State cuts cost education

Jesse O. Walls

Gov. Jay Nixon vetoed or froze more than $1.1 billion in state spending on June 24, cutting jobs and withholding from programs that benefit colleges and schools. The cuts, which went into effect July 1, are meant to help balance the budget by ensuring spending does not exceed available revenue, however it will affect local colleges, including Crowder.

“We had some capital improvement projects in a bill that got vetoed,” said Dr. Jennifer Methvin, president of Crowder College, “so there was $375,000 that was earmarked for our Cassville center to do some work on that facility. That money would have had to have been matched, we would have had to have raised $375,000 to make it $750,000, and we could have done a lot of great work we want to do on the Cassville campus. That’s gone, that’s been vetoed, that won’t happen.”

Nixon also vetoed a $6 million equity adjustment for community colleges, which would have been approximately $245,764 for Crowder. Unless the veto is overturned by the state legislature, Crowder will not receive these funds.

Other funds were restricted, which means there is a chance it will be released at a later date. Capital improvement money for the Hickey Building in Webb City, which equaled $375,000, is one of those items, as well as a 6% increase to core funding, said Dr. Jim Cummins, vice president of finance.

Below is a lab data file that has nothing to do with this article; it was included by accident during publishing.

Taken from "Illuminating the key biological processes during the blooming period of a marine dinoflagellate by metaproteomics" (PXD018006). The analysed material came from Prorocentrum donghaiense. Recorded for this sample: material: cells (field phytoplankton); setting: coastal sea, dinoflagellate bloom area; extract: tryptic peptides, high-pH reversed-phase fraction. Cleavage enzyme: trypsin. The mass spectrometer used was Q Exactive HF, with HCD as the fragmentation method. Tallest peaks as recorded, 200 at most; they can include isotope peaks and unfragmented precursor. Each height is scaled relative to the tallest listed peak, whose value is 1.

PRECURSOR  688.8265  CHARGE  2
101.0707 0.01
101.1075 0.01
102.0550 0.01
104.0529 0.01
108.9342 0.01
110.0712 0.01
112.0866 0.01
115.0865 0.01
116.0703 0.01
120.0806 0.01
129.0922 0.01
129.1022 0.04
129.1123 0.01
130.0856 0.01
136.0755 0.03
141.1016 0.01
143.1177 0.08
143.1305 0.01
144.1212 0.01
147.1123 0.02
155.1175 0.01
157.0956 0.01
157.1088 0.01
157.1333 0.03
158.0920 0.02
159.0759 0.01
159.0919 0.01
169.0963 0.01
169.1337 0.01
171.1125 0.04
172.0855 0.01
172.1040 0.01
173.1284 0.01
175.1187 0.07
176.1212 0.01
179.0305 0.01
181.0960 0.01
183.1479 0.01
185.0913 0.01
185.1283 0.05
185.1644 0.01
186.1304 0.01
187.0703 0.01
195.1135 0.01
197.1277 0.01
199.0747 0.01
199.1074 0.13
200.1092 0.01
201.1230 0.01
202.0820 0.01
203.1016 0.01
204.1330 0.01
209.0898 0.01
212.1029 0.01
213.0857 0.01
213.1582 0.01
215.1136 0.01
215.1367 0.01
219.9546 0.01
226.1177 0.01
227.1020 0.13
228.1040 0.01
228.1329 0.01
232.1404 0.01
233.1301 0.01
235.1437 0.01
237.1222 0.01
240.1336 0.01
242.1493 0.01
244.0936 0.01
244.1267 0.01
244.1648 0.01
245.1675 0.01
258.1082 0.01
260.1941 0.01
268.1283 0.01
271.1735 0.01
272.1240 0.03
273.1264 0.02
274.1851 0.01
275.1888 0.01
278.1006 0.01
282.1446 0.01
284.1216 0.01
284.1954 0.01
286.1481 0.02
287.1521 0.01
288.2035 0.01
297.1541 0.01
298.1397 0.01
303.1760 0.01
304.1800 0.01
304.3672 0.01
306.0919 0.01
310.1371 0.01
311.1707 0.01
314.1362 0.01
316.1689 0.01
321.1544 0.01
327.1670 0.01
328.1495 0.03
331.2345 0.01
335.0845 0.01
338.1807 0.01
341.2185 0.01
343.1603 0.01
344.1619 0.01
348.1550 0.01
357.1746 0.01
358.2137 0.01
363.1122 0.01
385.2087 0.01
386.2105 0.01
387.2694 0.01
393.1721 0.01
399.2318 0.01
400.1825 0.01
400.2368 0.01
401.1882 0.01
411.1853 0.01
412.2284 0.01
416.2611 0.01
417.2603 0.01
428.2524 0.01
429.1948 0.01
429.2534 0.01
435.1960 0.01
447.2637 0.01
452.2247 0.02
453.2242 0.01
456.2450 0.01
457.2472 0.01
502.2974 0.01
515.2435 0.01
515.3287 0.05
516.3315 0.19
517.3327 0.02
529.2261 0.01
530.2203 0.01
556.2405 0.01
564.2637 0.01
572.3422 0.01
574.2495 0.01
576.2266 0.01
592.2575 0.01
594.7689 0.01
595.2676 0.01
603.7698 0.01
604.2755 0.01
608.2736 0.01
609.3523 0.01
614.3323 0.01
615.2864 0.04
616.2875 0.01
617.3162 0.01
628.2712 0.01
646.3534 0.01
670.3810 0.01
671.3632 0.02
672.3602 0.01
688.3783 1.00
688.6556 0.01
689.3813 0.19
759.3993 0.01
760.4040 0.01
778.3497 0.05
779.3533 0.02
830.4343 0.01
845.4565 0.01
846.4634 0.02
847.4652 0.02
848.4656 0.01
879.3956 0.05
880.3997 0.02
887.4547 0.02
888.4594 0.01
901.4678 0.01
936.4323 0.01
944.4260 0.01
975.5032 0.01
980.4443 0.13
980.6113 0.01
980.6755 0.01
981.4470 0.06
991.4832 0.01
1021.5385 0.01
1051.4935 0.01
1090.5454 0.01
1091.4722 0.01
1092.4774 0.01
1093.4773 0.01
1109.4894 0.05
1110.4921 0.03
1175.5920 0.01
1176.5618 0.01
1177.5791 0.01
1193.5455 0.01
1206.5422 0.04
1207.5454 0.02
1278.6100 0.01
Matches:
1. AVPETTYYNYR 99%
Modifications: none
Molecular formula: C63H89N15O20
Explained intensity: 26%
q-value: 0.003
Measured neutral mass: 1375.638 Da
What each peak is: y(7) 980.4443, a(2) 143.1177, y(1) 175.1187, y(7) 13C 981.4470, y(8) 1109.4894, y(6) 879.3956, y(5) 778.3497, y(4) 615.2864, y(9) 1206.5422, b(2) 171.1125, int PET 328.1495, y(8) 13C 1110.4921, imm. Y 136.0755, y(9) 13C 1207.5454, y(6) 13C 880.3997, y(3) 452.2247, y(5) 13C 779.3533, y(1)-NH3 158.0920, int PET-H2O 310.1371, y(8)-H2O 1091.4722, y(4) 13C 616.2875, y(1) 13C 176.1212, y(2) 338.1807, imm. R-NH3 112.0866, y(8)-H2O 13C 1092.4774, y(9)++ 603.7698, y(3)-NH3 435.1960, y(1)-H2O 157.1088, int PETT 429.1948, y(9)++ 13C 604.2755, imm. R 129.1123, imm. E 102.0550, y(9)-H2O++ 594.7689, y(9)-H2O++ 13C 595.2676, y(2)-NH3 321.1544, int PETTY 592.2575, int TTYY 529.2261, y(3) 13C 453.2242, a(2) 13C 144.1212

“We were very conservative in our budgeting,” said Dr. Cummins, “so the cuts to operating funding will not be too significant. For the capital money, we will have to wait and see on Webb City, and we will have to raise more from donors in Cassville if we want to renovate or add to that campus.”

Crowder is not the only college in the area to be affected. According to the Joplin Globe, Nixon also withheld $1.5 million in matching money for construction on the Missouri Southern State University campus in Joplin, and $43 million in performance funding increases that would have benefited all of Missouri’s four-year universities and community colleges.

“Crowder College has been very smart,” said Dr. Methvin. “They have always budgeted very conservatively, because we do live in a state where funds can be restricted even after they are approved. It would have been wonderful to have this funding … but we’re still able to serve our students well, even in these tough times.”